With the gift/estate tax exemption of $11,580,000 (in 2020) set to expire or “sunset” on December 31, 2025, many advisors have encouraged high net worth clients to make large taxable gifts and “use up” their gift tax exemption during lifetime and shelter future income and appreciation in the gifted assets from estate tax at death. However, some advisors have expressed concern that making a large gift and using the current exemption may trigger additional transfer tax if the estate tax exemption is reduced in the future, effectively allowing the IRS to “claw back” the used exemption in excess of the estate tax exemption in effect at the taxpayer’s death.
On November 22, 2019, the IRS issued final regulations confirming that used gift tax exemption will not be “clawed back” upon a taxpayer’s death, even if the taxpayer made gifts in excess of the estate tax exemption ultimately in effect at the taxpayer’s death. Further, a surviving spouse who received unused estate tax exemption from a predeceased spouse — referred to as the Deceased Spousal Unused Exemption (“DSUE”) — can utilize the DSUE amount during lifetime or at death without fear of a clawback or loss of the DSUE.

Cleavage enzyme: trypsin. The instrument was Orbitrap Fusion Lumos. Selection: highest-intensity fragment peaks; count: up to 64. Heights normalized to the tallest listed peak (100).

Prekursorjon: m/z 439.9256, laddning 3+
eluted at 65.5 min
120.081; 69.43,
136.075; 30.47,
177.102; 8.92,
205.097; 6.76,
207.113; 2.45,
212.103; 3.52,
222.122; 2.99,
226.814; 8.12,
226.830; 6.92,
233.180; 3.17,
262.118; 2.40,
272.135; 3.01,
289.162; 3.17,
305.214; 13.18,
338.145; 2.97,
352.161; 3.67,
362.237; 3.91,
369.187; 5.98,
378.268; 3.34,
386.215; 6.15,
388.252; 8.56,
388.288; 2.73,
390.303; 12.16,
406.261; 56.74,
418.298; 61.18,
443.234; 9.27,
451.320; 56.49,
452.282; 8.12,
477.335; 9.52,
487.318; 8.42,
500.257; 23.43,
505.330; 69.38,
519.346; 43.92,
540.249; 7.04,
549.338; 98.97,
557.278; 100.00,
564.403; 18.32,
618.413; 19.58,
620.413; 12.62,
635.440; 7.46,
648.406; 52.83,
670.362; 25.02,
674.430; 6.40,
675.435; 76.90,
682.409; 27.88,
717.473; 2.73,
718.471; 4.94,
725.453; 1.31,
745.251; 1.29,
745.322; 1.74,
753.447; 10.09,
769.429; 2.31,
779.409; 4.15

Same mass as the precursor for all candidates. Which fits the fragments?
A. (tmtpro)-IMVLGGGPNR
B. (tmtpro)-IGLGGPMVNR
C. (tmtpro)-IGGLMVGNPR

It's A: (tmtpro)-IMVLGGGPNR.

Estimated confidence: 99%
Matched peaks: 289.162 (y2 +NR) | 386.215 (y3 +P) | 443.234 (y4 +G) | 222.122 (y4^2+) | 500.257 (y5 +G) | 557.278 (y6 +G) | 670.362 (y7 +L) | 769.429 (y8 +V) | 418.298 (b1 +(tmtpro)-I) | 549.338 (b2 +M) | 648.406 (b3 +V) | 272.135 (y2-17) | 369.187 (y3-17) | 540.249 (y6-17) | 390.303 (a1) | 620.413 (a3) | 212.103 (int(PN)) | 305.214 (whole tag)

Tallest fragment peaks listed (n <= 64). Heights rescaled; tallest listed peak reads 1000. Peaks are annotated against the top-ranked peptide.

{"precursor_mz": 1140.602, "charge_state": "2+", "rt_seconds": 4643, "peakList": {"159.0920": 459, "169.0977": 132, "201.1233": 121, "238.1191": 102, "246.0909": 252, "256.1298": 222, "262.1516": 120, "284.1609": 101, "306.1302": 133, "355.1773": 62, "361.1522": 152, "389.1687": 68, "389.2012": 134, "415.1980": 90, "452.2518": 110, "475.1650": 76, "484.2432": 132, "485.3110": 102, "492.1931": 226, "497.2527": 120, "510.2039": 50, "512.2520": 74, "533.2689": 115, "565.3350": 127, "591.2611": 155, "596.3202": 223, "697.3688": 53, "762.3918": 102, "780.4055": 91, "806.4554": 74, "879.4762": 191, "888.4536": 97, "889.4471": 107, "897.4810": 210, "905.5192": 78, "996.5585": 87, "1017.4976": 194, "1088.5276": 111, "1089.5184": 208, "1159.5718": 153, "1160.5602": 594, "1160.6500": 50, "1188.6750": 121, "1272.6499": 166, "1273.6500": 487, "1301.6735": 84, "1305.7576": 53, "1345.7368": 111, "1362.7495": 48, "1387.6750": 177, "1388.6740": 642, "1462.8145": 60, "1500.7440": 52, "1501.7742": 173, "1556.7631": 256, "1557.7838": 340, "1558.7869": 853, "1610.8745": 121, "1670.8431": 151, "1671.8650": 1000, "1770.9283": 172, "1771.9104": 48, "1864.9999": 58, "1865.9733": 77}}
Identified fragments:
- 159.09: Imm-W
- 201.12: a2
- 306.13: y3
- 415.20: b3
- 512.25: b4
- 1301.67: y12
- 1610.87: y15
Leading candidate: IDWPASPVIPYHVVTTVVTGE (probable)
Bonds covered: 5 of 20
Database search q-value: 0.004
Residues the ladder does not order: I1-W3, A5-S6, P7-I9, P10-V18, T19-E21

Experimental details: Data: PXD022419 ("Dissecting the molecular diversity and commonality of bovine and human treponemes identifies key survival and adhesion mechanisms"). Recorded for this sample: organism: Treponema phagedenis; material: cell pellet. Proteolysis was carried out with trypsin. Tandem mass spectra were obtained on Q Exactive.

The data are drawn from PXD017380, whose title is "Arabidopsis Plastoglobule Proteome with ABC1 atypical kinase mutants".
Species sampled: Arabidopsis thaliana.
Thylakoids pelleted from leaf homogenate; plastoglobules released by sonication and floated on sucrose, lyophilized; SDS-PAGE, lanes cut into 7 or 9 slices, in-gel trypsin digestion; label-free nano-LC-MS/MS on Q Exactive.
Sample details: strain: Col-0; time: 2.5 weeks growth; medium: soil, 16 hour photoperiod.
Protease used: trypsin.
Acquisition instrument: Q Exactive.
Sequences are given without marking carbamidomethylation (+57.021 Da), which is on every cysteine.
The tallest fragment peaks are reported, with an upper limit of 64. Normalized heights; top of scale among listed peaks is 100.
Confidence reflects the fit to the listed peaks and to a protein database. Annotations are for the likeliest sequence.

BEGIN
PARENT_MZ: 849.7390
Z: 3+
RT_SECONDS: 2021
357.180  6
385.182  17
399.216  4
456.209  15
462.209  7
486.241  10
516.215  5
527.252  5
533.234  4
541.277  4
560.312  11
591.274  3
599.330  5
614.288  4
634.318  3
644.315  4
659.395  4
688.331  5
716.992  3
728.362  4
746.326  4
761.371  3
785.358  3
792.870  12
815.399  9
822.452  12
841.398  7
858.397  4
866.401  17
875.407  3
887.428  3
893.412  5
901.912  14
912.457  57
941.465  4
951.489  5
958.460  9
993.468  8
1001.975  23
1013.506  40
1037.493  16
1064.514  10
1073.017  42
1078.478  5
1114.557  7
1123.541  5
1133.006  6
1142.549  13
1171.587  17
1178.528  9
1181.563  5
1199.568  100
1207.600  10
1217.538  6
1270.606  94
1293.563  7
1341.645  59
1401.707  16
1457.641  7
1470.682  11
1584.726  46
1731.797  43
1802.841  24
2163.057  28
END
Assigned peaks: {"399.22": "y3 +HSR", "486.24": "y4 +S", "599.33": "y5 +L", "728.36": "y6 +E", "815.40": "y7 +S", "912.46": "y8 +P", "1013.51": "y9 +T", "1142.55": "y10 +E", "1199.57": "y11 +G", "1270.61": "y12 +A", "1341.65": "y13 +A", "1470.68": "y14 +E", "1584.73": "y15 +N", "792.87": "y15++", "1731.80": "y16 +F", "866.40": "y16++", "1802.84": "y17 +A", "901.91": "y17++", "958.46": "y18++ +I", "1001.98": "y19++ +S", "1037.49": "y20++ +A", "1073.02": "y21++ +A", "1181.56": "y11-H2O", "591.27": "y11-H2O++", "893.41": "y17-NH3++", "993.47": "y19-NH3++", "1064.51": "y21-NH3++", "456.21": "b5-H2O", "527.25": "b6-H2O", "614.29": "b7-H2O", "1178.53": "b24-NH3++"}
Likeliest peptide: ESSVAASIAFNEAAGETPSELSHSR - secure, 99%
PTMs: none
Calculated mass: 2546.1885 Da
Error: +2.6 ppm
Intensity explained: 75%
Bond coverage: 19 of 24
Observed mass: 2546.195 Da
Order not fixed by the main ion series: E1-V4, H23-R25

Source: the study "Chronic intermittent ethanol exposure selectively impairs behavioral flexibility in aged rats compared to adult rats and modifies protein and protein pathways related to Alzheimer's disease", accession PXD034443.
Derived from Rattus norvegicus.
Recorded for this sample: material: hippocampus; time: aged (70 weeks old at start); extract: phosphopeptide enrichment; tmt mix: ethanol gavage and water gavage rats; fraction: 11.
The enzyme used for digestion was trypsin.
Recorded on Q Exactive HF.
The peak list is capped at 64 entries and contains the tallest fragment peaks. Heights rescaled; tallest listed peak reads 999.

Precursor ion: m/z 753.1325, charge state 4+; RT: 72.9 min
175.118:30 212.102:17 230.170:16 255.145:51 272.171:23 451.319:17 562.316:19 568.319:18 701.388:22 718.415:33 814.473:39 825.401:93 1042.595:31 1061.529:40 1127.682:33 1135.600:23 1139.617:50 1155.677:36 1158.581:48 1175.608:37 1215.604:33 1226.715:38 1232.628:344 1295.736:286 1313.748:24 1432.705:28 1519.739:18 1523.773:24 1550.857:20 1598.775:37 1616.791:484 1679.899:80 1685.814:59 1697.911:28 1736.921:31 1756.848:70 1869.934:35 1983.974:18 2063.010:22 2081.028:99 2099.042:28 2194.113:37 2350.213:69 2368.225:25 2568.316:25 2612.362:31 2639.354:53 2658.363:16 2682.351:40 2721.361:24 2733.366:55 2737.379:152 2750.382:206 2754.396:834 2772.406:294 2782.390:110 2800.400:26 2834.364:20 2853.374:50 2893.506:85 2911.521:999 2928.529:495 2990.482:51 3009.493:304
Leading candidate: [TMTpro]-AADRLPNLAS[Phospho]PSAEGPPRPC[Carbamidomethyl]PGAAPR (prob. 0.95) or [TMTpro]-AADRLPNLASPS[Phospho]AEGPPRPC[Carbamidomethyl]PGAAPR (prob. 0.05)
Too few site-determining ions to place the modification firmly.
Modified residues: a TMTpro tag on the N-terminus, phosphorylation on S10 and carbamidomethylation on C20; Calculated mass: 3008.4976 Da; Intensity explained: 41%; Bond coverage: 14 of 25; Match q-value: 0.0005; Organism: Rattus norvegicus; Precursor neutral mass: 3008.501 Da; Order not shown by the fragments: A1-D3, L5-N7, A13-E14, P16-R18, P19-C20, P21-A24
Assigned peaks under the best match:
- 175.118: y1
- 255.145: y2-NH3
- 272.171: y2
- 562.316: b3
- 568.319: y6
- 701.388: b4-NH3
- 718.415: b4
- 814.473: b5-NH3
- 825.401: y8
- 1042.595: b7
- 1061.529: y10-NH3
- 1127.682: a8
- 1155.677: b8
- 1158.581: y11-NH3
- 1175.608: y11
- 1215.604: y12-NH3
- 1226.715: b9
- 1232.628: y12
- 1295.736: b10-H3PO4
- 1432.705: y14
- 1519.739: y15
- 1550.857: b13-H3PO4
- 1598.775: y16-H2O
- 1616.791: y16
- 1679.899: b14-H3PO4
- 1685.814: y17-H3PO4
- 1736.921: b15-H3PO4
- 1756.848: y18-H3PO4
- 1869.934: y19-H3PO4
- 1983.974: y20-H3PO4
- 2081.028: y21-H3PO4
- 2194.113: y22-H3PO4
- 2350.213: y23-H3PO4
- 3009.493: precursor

Wealthy clients should focus on planning and implementing strategic taxable gifts over the next six years to utilize their gift tax exemption and take advantage of the higher exemption amount while it is in effect. While the law is scheduled to sunset on December 31, 2025, taxpayers should not delay making gifts until this date. Tax laws are subject to change in any year, but with the presidential election looming in 2020 and a possible shift in the makeup of Congress, a reduction in gift and estate tax exemptions could take place prior to the end of 2025. Wealthy taxpayers should be proactive in planning their gifts to maximize long-term tax benefits to their family by making leveraged and/or strategic gifts of income-producing and/or appreciating assets.